C. Factual Sufficiency and Rule 11(f)

Having dispensed with the two foregoing legal matters, the first three issues raised by Defendant on appeal assert that there is "no direct evidence," "no reliable direct evidence," and "no reliable circumstantial evidence" that the Defendant entered the country in violation of § 1325. Docket No. 12. Defendant asserts that no one saw him enter the country, that he was dry when apprehended (presumably in support of Defendant's present contention that he did not cross the Rio Grande), and that no one other than the Defendant testified during the entry of his plea and during the hearing on his motion for new trial. Id. The obvious difficulty with Defendant's position on appeal is that, at the time of his plea, Defendant admitted his guilt. In order to avoid the effect of his plea, Defendant, in his motion for new trial, asserted that he, in fact, did not enter the country illegally by wading across the Rio Grande. Docket No. 7. Defendant effectively reasserts this claim via his evidentiary objections and by now asserting that there was no "factual basis" for his prior plea to the contrary and that there was "no evidence to corroborate the defendant's plea of guilty." Docket No. 12.

"When reviewing the sufficiency of the evidence in a criminal case, this Court views the evidence, both circumstantial and direct, in the light most favorable to the government with all reasonable inferences to be made in support of the jury's verdict." United States v. Rodriguez, 278 F.3d 486, 490 (5th Cir.2002), cert. denied, 536 U.S. 913, 122 S. Ct. 2376, 153 L. Ed. 2d 195 (2002). In a bench trial, the judge's factual determinations are subject to the same standard of review. United States v. Drury, 687 F.2d 63, 64 (5th Cir. 1982) (per curiam), cert. denied, 461 U.S. 943, 103 S. Ct. 2119, 77 L. Ed. 2d 1300 (1983). Credibility choices are likewise examined *663 "`in favor of the verdict of the trier of fact.' " Id. (quoting United States v. Yanes, 628 F.2d 294, 295 (5th Cir.1980)).

The only evidence in the record regarding Defendant's illegal entry or lack thereof is the Defendant's own contradictory statements. Of these statements, only Defendant's testimony at the hearing on the motion for new trial was under oath.[14] However, having determined that "the Defendant repeatedly lied to government officials as well as the court," the Magistrate Judge concluded that Defendant's credibility was questionable. Docket No. 11. In deciding which version of events to credit, the Magistrate Judge opted to credit Defendant's initial plea, as it was made without time for reflection or calculation. Id. The Magistrate Judge was entitled to make this determination. See Goodwin v. Johnson, 224 F.3d 450, 457 (5th Cir.2000) (quoting Tyler v. Beto, 391 F.2d 993, 995 (5th Cir.1968), for the proposition that "`[credibility is for the trier of facts and [even] the uncontradicted testimony of a witness does not have to be accepted'"), cert. denied, 531 U.S. 1120, 121 S. Ct. 874, 148 L. Ed. 2d 785 (2001). In view of the Defendant's contradictory statements and the self-serving nature of his rather dubious post-conviction testimony,[15] the Magistrate *664 Judge's fact finding cannot be said to be clearly erroneous. See Coury v. Prot, 85 F.3d 244, 254 (5th Cir.1996) ("The burden of showing that the findings of the district court, are clearly erroneous is heavier if the credibility of witnesses is a factor in the trial court's decision."); United States v. Raetzsch, 781 F.2d 1149, 1150-51 (5th Cir.1986) (holding in a case in which the defendant was not placed under oath at the time of his plea that a hearing was not even required regarding his subsequent contention that he had lied at the plea hearing).[16] Trial judges have been upheld in similar circumstances. See, e.g., United States v. Adam, 296 F.3d 327, 333 (5th Cir.2002) (upholding district judge's crediting of defendant's credibility at plea hearing but discounting veracity of same defendant in change-of-plea proceeding).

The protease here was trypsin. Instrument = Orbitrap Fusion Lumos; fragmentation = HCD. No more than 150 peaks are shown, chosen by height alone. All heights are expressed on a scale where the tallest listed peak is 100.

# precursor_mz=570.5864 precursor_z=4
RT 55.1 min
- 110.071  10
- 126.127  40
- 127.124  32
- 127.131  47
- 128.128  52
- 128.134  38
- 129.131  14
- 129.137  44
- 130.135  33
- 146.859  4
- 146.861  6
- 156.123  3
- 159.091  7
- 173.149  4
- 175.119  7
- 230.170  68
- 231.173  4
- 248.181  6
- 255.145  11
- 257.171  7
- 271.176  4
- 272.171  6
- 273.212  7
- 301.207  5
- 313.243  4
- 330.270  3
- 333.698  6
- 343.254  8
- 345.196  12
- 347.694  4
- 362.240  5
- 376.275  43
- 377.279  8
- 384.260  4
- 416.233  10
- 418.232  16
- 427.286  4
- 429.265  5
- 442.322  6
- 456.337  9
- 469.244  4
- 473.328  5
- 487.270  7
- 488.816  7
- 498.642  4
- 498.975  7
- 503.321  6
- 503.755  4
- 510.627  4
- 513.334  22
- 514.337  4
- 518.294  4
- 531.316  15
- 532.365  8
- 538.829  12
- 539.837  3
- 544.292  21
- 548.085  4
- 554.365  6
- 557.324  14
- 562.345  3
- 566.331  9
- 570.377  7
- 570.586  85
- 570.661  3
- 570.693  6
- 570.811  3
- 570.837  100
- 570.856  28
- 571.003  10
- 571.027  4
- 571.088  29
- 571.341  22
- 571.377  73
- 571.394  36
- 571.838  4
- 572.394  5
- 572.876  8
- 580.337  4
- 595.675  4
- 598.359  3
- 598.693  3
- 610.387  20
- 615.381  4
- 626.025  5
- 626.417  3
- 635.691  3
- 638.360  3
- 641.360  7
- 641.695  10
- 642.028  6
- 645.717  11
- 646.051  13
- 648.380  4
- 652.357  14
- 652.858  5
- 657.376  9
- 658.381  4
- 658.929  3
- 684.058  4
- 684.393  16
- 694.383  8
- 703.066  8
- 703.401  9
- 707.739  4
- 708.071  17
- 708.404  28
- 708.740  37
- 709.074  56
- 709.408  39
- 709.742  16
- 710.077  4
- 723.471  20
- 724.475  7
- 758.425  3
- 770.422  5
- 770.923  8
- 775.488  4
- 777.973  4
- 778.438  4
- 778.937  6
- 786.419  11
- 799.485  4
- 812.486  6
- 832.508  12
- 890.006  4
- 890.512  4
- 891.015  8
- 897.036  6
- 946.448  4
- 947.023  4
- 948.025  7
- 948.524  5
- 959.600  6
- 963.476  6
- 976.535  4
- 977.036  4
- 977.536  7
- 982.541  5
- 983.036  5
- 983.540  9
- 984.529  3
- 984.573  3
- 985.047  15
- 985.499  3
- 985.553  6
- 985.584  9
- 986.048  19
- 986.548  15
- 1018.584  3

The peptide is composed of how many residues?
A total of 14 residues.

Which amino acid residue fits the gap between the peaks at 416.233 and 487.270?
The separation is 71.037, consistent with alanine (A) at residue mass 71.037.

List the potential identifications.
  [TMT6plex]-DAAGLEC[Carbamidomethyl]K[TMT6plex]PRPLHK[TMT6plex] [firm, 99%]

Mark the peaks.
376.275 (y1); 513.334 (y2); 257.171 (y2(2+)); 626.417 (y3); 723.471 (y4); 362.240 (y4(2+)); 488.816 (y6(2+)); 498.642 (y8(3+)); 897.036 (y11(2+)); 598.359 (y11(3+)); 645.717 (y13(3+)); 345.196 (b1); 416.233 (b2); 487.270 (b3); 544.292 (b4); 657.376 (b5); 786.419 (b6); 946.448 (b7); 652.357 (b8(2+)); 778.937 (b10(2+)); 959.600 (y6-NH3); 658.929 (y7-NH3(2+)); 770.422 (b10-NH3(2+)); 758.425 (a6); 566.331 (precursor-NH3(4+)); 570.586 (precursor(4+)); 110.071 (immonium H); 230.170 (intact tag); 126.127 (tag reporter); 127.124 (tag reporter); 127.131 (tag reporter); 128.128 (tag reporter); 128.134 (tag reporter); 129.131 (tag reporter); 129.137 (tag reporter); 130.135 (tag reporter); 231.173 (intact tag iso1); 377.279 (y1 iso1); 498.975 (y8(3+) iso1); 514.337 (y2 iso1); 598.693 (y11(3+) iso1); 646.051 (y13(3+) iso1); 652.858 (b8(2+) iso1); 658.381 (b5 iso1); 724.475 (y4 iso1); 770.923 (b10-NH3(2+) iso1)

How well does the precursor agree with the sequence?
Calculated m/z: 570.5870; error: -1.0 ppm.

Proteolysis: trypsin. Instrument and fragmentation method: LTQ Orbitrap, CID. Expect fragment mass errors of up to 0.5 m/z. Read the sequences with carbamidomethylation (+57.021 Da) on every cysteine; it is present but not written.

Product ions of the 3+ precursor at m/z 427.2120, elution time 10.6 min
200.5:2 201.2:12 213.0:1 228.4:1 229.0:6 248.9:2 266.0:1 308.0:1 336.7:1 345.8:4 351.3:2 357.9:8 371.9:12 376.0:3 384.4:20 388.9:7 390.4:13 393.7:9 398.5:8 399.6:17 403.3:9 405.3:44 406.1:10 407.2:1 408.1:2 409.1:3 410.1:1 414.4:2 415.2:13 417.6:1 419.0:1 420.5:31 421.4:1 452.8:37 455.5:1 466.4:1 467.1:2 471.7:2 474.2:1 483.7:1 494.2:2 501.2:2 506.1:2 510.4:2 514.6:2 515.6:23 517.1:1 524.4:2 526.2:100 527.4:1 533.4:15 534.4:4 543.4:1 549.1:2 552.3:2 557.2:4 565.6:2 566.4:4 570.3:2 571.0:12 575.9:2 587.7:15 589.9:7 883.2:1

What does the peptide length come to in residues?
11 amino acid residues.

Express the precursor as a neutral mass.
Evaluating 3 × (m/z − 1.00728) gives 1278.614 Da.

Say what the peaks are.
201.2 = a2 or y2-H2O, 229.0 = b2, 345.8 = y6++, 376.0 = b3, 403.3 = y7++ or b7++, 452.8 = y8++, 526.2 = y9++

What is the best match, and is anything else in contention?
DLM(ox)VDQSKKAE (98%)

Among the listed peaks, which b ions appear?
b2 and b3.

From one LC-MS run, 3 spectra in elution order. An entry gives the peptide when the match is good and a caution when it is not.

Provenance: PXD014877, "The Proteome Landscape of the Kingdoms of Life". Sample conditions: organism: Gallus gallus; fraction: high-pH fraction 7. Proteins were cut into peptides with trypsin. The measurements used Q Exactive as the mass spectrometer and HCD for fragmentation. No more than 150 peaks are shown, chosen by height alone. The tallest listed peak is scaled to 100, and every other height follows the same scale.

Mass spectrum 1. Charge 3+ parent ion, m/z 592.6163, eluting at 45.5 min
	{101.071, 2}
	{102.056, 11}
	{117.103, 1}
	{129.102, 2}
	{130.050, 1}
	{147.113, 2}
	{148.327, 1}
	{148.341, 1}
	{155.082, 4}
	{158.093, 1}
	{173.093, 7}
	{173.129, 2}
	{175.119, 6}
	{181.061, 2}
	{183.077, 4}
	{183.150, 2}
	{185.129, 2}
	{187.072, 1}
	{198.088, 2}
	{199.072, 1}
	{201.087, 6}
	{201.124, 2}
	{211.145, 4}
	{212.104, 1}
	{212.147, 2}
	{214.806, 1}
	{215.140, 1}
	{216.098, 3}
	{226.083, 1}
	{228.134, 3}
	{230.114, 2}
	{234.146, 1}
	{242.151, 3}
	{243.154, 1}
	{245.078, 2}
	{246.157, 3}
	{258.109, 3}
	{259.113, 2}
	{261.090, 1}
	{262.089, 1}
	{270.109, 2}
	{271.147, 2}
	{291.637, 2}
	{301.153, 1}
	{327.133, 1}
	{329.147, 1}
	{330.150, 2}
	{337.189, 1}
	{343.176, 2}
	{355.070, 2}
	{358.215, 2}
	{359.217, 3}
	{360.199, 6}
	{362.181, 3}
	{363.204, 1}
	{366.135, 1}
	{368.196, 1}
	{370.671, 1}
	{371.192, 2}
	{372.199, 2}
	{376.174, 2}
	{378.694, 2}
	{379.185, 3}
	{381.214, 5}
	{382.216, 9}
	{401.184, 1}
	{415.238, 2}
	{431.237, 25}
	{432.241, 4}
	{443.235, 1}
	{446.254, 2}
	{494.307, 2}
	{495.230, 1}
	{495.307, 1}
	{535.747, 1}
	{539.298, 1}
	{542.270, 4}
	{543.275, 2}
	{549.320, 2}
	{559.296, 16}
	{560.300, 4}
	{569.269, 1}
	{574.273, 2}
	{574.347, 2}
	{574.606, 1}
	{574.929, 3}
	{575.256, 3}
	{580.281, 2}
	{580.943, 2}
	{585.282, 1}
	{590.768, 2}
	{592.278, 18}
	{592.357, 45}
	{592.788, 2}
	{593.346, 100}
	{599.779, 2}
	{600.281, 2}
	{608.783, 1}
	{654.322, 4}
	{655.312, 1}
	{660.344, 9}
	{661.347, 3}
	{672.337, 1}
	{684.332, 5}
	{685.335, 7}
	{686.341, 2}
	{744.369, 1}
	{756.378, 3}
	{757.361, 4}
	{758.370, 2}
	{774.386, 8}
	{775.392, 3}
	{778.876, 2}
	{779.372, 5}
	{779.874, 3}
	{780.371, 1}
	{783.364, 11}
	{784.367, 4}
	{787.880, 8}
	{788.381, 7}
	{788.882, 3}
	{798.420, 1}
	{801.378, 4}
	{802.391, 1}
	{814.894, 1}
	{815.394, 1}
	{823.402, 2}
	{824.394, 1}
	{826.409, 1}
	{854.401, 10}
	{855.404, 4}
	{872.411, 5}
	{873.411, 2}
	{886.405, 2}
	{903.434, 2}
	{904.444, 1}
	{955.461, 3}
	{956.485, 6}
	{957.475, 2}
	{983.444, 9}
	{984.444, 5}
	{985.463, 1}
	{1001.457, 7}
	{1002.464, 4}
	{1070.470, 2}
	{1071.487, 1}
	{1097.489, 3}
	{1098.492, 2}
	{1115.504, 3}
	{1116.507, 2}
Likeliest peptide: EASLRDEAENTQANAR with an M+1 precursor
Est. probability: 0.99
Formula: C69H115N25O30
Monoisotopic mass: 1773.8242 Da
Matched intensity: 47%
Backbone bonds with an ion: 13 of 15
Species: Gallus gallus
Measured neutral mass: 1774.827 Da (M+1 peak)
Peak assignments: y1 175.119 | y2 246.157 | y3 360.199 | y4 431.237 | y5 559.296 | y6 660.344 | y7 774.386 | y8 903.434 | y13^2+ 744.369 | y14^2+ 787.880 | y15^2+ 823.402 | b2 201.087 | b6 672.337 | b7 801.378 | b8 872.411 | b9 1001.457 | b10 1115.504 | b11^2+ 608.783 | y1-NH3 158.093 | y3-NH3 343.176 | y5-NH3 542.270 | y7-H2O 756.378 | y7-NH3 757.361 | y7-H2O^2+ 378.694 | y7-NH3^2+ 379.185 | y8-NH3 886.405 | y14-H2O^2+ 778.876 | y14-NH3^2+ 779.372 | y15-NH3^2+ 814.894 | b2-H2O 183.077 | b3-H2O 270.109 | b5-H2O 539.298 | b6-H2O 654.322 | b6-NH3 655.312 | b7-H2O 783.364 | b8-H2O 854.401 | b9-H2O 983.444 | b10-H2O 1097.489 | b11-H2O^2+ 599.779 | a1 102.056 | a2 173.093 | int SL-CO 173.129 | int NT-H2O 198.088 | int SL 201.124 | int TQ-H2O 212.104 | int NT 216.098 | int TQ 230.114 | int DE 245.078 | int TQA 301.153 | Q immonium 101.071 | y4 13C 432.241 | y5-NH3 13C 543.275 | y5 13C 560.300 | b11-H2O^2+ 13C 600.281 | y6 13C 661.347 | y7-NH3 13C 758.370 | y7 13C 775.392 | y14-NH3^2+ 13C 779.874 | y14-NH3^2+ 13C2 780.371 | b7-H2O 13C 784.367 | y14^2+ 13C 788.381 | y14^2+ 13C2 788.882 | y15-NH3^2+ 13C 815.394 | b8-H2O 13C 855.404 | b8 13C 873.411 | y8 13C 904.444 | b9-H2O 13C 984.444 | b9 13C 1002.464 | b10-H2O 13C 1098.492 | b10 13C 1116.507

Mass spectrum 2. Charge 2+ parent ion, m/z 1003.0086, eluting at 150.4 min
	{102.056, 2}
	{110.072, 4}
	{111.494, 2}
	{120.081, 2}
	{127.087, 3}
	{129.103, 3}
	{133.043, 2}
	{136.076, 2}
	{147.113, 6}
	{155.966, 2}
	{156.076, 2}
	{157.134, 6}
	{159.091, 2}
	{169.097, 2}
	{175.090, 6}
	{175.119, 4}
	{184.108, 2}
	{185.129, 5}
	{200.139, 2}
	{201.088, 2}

Defendant seeks to avoid the effect of his original plea altogether by asserting that there was no "factual basis" in support of his plea and argues on this basis that the Magistrate Judge abused his discretion in accepting it. Docket No. 12. The version of Rule 11 in effect when the Defendant pleaded guilty required the Magistrate Judge to make "such inquiry as shall satisfy [the court] that there is a factual basis for the plea" before entering a judgment thereon. FED. R. CRIM. P. 11(f) (superceded Dec. 1, 2002).[17] The Fifth Circuit has explained that the purpose of this requirement is to protect defendants who, though fully understanding the nature of the crime charged, nonetheless might plead guilty because they fail to grasp that their actual conduct does not fall within the parameters of the criminal provision. United States v. Spruill, 292 F.3d 207, 215 (5th Cir.2002). Said factual basis must be established on the record and must be specific enough to enable the *665 court to ascertain whether the defendant's conduct does, in fact, fall within the ambit of the charged criminal offense. Id.